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Montgomery County officials urged to satisfy schools
After a tumultuous year in 2012, next year’s budget request is even 4.6 percent higher.
Tuesday, February 12, 2013
CHRISTIANSBURG — A line of speakers on Monday again urged Montgomery County officials to fund the school system’s budget request, saying they would back a real estate tax increase to pay for it.
“Protect the future of this county by protecting the schools. … Underfunded schools can continue to try, but they can’t do as well as schools that are fully funded,” Chris Jordan of Blacksburg told county supervisors.
Monday’s supervisors meeting featured a formal presentation of the school system’s proposed $96 million operating budget for next year. The request is 4.6 percent higher than this year’s budget and would require about $3.5 million in new county funding, equivalent to a 5-cent increase in the real estate tax rate.
Last year, Montgomery County raised its real estate tax rate to 87 cents per $100 of assessed value, the largest jump that county officials could recall. Most of the new revenue went to pay the debt on ongoing construction of two high schools and renovation of a middle school, however, and schools left about two dozen teaching and other positions vacant to make ends meet.
“Last year’s budget was primarily about capital investment,” Tom Zuckerwar of Riner said during the meeting’s public address period. “This year’s is primarily about funding operations.”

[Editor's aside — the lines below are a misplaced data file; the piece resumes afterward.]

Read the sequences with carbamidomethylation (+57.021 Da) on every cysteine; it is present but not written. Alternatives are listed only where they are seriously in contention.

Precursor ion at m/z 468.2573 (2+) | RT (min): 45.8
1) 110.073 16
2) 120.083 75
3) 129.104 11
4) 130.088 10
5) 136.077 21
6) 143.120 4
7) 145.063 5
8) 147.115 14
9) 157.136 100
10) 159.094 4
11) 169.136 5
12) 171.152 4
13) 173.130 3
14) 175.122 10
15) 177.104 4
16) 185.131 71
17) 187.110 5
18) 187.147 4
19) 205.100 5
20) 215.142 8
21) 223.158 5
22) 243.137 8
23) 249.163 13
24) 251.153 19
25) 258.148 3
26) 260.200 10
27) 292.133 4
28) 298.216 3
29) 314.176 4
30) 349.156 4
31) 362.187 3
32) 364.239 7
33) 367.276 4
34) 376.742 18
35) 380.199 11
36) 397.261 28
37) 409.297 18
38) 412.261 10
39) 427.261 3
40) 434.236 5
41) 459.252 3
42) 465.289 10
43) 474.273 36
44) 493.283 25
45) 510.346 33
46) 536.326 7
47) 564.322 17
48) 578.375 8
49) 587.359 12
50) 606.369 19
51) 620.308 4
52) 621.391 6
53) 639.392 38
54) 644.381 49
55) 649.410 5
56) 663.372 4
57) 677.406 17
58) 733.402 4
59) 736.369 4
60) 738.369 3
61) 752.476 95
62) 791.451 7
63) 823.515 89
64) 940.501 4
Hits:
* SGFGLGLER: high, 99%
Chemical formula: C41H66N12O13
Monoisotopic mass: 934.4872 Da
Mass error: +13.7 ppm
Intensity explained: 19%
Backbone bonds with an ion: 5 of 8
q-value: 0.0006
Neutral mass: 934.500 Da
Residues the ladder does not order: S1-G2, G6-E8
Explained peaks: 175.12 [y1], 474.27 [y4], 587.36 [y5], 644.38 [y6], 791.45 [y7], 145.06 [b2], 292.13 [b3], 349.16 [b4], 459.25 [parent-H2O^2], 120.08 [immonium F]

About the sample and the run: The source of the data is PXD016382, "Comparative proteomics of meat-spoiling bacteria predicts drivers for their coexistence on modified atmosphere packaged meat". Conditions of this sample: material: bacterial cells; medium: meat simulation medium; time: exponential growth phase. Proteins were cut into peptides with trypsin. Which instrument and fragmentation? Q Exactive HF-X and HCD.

All seven speakers during the public address period asked the supervisors to give the schools the full amount of the school proposal.
The supervisors must eventually set a total figure for the schools budget as part of the county’s overall spending plan. They gave little indication Monday about whether they would support increased funding.
Supervisor Chris Tuck was the most vocal, questioning schools Superintendent Brenda Blackburn about an array of spending concerns, and noting that schools would need something closer to $1 million in new county money if the school board approved some of the contingency plans Blackburn has already made for a tighter budget.
Blackburn said she made her contingency plans public so that residents and the school board could start thinking about what the schools would have to do if less money is approved.
“I wish I were standing in front of you with a balanced budget, but I am not,” Blackburn said, referring to the additional money the schools are requesting from the county this year. “And I’m not going to apologize. … I know you recognize an investment in our youth makes a powerful statement.”
School board Chairman Wendell Jones told supervisors that the duties of the school system are hard to quantify. Beyond offering a quality education, the schools may provide the only food some students receive, Jones said. “The school they attended today was probably the only warm place they have. The school they attended today may be the only place they saw a smile. It may be the only place they saw positive encouragement for a job well done,” he said.
Saying he rejected accusations of wasteful spending, Jones told supervisors they should set an example. “We need to become a shining light in the rest of the state and say we’re going to think about educating our children” rather than putting money into road- or prison-building, Jones said.
In the public address section, Jim O’Dowd of Blacksburg said that the Save Our Schools group, formed by residents who are worried about Montgomery County, was lobbying legislators for more state support. “I don’t know if it’ll do any good but we certainly intend to keep up the pressure,” O’Dowd said.
Connie Froggatt of Blacksburg said that some Blacksburg High School students could not get into certain classes during this academic year because there were not enough teachers.
“Public education is not an entitlement,” Froggatt said. “It is an investment. … The only way we’re going to meet this budget is with some kind of tax increase, and I think we need to start talking about that now.”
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